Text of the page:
At daylight the following morning, Dad granted me the use of our worn farm truck to go back to the swamp in search of Herman. I promised to be home in time for church. And when I arrived at that spot, there was Herman on the shirt and vest; he looked sleepy and sheepish but pleased when I drove up. It was a grand reunion, and I cuddled him and told him to never again do that to me. And I thought of other lessons deriving from my beagles.
Trust was certainly one. Herman trusted me. I had been his caregiver and consort all his life. Perhaps even his hero; I have no way of knowing that. But he trusted me. Enough to wait alone and possibly afraid. Trust, I learned, is vital, whether between beagle and owner or between friends or business partners or spouses or whomever. It is essential. It must be earned by repetition of doing what you say you will do. And, it can be tragically lost.
Dedication was another lesson exemplified that early Sunday morning. Herman was dedicated to me. He was my dog; I was his master. He waited for me, not for someone else. And I was, perhaps to a lesser degree, dedicated to him. The thought of not going back or delaying that return to later in the day was not entertained. I must go as quickly and early as possible. I owed him that. I owed that to myself. And I discovered I owed dedication to those who deserved dedication and/or to whom I had made a promise. That dedication has carried over into all aspects of life: friends, family, pets, employers. And Herman helped me grab hold of that concept and see it through.
We didn’t have a phone in those days, so I had to wait until Monday back at school to report Herman’s fate to my band director. I saw him in the hall early on. He asked; I responded. We both smiled. Not long after that he took a position with a university and moved away. From then till now our relationship has been long distance. Still, we remained friends. Four years back, as this is written, I stood at the casket of my mother, guests filing by. Around the corner and in that line I saw a familiar face. When he got to me we shook hands, and I greeted him by his first name. Perfectly acceptable by now. But it felt awkward. We even whispered briefly about days gone, about Herman and Homer. Lifelong friends, though separated by many miles, had remained friends. And to think this friendship began with two beagles that taught us both some life lessons.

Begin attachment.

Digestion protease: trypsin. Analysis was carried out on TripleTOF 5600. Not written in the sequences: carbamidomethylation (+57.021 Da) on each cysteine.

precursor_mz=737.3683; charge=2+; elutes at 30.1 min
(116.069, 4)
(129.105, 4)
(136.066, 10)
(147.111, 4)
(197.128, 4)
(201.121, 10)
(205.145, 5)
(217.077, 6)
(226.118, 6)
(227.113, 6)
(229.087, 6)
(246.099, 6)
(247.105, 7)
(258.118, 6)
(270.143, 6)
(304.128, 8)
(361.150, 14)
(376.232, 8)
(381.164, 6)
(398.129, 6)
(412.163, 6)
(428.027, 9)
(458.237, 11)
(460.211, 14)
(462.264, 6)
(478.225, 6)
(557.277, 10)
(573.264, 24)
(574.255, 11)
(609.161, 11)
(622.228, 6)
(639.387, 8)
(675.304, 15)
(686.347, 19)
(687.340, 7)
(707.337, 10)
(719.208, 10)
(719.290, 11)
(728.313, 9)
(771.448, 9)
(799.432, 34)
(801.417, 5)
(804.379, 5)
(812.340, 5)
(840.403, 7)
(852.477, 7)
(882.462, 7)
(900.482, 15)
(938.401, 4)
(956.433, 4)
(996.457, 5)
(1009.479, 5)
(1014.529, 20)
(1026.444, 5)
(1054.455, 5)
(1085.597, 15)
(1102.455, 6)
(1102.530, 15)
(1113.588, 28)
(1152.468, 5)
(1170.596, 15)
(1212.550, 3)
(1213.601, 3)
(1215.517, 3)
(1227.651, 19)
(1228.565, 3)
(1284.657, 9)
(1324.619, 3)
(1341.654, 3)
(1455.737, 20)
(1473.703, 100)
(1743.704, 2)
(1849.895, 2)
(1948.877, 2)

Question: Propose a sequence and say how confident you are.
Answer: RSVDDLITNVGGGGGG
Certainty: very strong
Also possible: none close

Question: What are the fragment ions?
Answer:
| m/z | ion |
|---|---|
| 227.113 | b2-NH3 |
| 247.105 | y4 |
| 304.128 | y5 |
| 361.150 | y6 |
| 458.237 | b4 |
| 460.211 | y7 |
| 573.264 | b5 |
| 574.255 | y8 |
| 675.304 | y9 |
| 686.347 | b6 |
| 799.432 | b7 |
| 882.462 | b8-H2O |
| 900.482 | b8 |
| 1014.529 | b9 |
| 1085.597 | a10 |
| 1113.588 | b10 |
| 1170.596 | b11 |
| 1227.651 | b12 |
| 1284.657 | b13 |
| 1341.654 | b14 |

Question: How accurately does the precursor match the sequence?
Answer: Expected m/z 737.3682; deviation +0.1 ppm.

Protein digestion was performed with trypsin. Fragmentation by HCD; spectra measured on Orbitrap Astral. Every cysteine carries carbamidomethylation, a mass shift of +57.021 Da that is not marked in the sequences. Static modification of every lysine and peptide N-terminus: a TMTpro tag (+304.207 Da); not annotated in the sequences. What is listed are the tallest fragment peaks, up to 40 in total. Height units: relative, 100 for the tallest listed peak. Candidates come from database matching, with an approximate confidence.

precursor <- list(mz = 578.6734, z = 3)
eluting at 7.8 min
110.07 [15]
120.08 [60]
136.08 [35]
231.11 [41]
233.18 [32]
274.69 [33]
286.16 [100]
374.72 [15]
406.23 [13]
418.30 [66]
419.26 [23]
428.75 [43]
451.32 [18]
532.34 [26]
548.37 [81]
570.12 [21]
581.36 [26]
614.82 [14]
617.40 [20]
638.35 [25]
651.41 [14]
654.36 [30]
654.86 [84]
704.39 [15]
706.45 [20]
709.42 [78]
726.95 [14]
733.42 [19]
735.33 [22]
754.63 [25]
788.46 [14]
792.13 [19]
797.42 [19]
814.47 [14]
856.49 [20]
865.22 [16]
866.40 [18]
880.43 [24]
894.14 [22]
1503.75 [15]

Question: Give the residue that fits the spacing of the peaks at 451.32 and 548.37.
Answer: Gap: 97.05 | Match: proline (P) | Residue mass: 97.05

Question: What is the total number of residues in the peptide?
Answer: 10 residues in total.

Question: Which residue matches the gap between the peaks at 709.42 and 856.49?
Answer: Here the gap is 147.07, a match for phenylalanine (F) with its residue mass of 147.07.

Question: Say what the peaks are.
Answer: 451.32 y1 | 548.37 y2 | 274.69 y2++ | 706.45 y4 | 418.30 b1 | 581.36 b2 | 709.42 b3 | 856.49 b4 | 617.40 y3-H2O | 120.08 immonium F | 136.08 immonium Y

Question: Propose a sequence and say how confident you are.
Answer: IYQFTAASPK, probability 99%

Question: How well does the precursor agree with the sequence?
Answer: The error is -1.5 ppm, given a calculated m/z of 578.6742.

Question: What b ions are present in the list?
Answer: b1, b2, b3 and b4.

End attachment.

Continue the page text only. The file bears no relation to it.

My first introduction to higher education was accomplished by commuting to a community college 30 miles from home, the trip required because I had to do farm work. I didn’t mind the drive; it allowed me to be home more regularly. But the gap between my beagles and me began to grow. They were aging; I was facilitating schedules that were almost overwhelming. I started out one morning and found Homer on the roadside, victim of a passing car. A most unpleasant beginning to that day.
Not long afterward, Herman became reclusive, listless. He literally gave in to grief, and one day after I moved to a university myself, my mom called to tell me Herman had died—right under the edge of that old house where he, Homer and I had grown up. I, like Herman, was listless. Seems those beagles also taught me how to grieve well and thoroughly. More than four decades now separate me from my two dogs, and yet they encourage and bring a smile drifting along on pleasant memories of bawling beagles and rabbits and a double 20.
Community college and university and graduate school taught me a great deal. These taught me to open my mind, to think, to analyze. These taught me how to shape an essay and to be sure my facts were factual. For all that I am grateful. But now after seven decades, I am not fully convinced that those lessons were of greater import than the many taught by Herman and Homer for living a decent and contented life. Those beagles were scholars in the company of a country boy.